About 800 homes in the community of Canso in Guysborough County are no longer in the dark after strong winds and freezing rain downed power lines on Monday morning.

Nova Scotia Power officials said Canso now has a temporary power solution while crews work to restore the main lines. 

"We've been able to … supply power to a distribution line that feeds that area," said Neera Ritcey, a spokeswoman for Nova Scotia Power. She said a generator is being brought in as a backup by Thursday night.

Canso is a client of Nova Scotia Power and has its own utility to distribute the power it provides to a main transmission line. 

"We got through it," said Clarice Avery, who was without power until late Wednesday afternoon. 

Avery and her husband visited the temporary shelter set up the fire hall.

"Everybody who had a generator were also bringing food to the fire hall," she said.

Vince Cohoon, Canso's fire chief, said the locals are resourceful.

"We were here at the fire station when things happened," said Cohoon, whose home was also without power.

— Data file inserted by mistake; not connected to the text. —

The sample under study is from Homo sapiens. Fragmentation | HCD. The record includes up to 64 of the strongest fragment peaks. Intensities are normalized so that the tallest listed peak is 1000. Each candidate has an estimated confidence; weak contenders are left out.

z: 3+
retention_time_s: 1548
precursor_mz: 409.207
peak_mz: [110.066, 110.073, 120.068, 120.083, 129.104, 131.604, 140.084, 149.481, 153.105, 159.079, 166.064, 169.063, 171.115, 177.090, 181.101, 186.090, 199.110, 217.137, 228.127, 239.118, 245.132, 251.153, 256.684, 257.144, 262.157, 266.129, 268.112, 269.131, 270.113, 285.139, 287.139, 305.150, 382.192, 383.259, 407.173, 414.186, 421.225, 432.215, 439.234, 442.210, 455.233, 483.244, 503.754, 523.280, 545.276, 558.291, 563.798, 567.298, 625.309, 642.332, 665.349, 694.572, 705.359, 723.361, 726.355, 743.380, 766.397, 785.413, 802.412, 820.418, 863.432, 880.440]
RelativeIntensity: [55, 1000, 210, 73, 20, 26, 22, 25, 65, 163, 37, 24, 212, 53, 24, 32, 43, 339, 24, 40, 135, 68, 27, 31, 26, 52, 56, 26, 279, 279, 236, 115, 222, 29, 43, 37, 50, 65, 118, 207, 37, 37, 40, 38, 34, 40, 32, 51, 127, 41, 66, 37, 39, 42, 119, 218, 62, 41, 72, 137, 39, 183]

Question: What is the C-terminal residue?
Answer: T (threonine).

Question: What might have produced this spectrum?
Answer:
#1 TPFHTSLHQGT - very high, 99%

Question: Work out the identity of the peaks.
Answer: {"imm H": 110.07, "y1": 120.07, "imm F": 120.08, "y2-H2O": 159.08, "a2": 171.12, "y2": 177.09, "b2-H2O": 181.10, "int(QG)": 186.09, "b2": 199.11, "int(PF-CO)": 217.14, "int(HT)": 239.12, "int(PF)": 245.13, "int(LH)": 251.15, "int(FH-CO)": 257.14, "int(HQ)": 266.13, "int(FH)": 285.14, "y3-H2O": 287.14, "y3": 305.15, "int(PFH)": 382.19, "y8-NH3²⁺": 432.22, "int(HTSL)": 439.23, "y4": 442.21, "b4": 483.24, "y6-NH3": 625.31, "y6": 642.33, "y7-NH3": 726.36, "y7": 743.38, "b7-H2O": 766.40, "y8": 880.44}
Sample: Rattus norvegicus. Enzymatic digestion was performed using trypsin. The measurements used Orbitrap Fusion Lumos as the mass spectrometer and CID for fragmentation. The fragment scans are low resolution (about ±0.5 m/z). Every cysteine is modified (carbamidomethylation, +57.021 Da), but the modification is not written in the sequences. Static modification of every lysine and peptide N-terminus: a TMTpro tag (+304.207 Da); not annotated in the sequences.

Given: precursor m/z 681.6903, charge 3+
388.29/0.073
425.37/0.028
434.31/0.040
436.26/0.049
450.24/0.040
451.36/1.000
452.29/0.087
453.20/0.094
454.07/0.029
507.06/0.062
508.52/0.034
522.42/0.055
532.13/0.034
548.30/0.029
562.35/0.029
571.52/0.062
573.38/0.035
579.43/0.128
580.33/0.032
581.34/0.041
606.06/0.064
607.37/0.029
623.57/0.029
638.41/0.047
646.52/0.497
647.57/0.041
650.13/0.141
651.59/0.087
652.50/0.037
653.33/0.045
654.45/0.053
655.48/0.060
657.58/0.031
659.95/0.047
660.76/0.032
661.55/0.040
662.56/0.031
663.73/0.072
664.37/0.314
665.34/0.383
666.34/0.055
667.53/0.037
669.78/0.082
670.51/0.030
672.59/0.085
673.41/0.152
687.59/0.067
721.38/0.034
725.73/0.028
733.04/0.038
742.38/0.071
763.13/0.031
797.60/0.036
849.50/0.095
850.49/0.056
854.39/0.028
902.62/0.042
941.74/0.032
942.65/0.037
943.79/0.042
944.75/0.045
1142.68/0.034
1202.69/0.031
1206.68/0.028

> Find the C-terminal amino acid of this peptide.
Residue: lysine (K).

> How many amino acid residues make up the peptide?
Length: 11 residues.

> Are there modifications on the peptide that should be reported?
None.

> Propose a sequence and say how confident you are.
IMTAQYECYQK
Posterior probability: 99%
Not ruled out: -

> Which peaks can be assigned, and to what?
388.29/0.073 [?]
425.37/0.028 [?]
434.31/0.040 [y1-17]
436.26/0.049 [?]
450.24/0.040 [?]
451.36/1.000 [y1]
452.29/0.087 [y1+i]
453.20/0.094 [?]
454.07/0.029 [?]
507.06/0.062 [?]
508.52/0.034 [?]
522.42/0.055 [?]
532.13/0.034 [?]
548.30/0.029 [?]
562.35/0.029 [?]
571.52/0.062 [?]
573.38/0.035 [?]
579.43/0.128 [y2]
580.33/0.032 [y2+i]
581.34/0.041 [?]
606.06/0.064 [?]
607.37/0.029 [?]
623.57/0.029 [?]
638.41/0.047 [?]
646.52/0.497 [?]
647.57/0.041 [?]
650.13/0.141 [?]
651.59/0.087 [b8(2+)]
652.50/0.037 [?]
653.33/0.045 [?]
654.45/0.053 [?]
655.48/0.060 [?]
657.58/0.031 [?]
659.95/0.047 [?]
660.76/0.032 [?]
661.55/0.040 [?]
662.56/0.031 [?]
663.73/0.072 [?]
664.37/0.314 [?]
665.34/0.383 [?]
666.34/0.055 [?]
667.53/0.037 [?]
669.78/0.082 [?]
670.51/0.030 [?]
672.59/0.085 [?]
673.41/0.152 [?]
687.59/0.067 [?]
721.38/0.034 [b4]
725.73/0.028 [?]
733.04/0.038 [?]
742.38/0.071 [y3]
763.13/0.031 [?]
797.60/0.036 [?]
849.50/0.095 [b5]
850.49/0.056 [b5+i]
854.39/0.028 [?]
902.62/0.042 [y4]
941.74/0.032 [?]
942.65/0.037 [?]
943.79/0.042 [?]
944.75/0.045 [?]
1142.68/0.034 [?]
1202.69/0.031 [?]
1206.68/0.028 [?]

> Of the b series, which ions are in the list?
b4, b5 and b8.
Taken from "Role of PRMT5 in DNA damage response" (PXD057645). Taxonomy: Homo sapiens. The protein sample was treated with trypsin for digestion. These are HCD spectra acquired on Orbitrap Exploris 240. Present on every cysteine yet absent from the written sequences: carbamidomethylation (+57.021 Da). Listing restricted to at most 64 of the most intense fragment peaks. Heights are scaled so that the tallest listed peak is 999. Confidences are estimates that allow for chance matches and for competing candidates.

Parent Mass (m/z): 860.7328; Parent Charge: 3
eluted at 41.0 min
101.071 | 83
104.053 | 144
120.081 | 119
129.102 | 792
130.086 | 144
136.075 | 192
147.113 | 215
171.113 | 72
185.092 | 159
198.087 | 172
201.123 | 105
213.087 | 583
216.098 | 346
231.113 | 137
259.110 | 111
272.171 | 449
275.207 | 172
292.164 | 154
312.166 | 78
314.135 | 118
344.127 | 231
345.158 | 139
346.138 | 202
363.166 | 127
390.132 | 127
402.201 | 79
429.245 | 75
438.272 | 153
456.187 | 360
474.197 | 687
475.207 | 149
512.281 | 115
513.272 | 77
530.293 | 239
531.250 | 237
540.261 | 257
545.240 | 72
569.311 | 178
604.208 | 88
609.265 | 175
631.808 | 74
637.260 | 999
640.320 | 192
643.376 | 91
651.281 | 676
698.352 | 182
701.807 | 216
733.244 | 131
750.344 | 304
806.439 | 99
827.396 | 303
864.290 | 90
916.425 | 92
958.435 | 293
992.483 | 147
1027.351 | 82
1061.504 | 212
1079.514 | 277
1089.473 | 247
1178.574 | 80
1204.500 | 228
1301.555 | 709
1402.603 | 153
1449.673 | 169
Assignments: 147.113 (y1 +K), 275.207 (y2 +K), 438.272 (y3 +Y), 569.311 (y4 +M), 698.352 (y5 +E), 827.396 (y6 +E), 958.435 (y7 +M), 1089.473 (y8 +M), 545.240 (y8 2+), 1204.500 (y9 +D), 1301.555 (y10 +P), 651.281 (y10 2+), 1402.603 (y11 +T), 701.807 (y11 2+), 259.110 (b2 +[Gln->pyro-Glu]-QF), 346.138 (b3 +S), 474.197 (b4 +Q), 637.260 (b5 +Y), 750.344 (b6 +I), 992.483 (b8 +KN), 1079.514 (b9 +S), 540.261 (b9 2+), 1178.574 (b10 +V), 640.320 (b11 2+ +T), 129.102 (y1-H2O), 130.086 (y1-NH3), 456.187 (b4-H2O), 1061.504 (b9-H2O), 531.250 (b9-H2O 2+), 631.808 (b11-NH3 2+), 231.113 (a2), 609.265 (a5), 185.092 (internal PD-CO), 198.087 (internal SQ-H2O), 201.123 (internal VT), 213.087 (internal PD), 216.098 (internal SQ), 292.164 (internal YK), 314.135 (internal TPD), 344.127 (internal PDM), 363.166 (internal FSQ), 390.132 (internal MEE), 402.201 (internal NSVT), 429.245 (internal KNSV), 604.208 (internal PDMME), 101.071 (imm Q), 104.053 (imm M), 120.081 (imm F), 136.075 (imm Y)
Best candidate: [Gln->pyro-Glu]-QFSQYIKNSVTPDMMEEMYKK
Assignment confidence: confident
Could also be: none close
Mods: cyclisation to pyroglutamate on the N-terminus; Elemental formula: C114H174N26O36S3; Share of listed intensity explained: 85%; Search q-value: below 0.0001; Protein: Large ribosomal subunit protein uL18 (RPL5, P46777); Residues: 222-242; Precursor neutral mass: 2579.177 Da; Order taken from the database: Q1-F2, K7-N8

"It was just like dominoes, the tops of the lamppost poles were just snap, snap snap and wires dancing everywhere."

Cohoon said it was warm enough that the pipes didn't freeze, but it was the "most freezing rain we've ever seen in my time." 

While power in the community has been restored, there are a dozen homes still in the dark because of damage to their power mast poles, said Vernon Pitts, the Warden of the Municipality of Guysborough. Once homeowners repair these power mast poles at their own expense, they too can reconnect their power.

Ritcey said Canso's utility and Nova Scotia Power are working to repair the regular power lines and transmission, which should be restored by Sunday.

Pitts said the temporary solution in Canso means there isn't as much power to go around as they usually need — so he's asking people to use only what they need.

"As long as the power doesn't go off again, we're OK," said Avery.